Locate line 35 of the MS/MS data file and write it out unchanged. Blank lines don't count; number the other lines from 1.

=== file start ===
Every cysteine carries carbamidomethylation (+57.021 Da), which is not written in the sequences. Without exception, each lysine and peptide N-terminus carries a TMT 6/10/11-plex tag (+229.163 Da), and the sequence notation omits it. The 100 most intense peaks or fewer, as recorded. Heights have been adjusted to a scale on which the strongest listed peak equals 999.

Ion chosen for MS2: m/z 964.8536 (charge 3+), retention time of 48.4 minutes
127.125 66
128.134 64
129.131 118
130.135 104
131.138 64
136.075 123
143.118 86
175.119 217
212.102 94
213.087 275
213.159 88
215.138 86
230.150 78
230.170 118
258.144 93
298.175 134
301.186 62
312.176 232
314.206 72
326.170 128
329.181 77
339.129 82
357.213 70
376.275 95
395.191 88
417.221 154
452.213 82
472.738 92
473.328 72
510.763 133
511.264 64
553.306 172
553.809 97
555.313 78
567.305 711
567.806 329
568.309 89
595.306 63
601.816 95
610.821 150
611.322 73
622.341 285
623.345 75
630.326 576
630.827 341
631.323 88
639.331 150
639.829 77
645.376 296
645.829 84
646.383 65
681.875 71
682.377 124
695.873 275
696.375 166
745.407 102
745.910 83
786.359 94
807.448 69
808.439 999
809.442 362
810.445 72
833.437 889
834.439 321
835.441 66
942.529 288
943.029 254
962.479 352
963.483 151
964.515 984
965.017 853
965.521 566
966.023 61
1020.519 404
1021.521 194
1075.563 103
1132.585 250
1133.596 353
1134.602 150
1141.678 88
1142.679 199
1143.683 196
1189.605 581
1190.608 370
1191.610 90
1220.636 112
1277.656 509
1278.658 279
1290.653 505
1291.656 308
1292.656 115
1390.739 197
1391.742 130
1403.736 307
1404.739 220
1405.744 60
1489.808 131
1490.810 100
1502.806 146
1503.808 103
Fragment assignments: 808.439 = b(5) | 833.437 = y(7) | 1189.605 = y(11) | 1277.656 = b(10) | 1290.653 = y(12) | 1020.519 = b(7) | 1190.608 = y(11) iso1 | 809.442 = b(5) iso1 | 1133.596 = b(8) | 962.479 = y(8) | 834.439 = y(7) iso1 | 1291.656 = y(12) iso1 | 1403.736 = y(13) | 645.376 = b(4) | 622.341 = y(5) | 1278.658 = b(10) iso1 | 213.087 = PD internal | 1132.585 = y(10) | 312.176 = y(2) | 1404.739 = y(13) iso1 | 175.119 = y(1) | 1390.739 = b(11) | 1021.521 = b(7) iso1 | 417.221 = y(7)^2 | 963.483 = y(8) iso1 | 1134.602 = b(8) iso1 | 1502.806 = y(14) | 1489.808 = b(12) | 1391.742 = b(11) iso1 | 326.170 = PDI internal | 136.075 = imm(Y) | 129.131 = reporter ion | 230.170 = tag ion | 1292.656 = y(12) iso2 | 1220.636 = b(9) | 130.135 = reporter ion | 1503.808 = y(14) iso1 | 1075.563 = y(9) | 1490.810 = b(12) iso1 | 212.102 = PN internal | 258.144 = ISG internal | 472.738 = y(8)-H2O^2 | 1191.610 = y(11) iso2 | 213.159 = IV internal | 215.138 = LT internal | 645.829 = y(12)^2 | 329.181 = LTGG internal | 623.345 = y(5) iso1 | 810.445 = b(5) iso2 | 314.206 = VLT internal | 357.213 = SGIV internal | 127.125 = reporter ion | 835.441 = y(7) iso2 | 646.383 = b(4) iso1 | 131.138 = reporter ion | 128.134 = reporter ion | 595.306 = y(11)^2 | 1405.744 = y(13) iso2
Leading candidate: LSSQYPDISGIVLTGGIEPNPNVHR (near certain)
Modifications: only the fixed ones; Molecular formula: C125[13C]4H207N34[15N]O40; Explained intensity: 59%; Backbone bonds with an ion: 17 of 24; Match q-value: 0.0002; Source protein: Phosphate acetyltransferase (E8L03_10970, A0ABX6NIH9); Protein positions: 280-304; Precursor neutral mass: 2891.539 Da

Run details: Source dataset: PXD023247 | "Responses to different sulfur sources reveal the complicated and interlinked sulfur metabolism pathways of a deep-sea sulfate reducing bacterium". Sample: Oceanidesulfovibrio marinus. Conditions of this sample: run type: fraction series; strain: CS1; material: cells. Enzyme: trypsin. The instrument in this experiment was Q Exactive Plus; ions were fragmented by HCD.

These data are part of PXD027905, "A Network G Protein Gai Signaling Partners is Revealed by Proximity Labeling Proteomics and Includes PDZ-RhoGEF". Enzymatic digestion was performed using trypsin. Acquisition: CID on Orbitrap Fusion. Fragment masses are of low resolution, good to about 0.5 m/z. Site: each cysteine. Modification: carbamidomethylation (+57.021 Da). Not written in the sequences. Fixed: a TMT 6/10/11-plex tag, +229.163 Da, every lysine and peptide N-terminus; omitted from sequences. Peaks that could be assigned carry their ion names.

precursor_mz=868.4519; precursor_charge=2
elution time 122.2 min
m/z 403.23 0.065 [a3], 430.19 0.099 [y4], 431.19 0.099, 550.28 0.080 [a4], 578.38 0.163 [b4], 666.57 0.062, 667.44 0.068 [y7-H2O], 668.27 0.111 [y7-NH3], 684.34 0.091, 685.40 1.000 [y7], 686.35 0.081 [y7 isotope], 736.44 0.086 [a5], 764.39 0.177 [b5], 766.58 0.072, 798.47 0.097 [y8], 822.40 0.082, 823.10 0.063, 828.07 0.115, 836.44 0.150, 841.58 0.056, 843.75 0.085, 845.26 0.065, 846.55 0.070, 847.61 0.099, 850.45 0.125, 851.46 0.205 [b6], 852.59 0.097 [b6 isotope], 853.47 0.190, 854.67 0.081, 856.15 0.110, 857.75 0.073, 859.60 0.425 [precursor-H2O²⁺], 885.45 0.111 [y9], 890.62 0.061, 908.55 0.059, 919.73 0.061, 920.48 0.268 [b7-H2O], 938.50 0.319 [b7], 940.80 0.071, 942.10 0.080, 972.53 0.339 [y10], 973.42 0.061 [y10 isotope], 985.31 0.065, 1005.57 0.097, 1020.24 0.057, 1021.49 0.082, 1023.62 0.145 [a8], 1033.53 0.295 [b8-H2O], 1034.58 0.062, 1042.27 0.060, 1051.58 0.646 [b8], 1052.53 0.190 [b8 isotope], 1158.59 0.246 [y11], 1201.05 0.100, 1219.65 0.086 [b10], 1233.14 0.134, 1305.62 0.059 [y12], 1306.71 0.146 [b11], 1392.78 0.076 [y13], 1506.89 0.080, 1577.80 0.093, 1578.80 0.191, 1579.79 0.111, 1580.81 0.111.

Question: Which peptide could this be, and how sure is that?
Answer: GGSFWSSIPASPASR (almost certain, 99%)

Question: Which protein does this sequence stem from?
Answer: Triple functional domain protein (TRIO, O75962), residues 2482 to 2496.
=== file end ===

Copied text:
553.809 97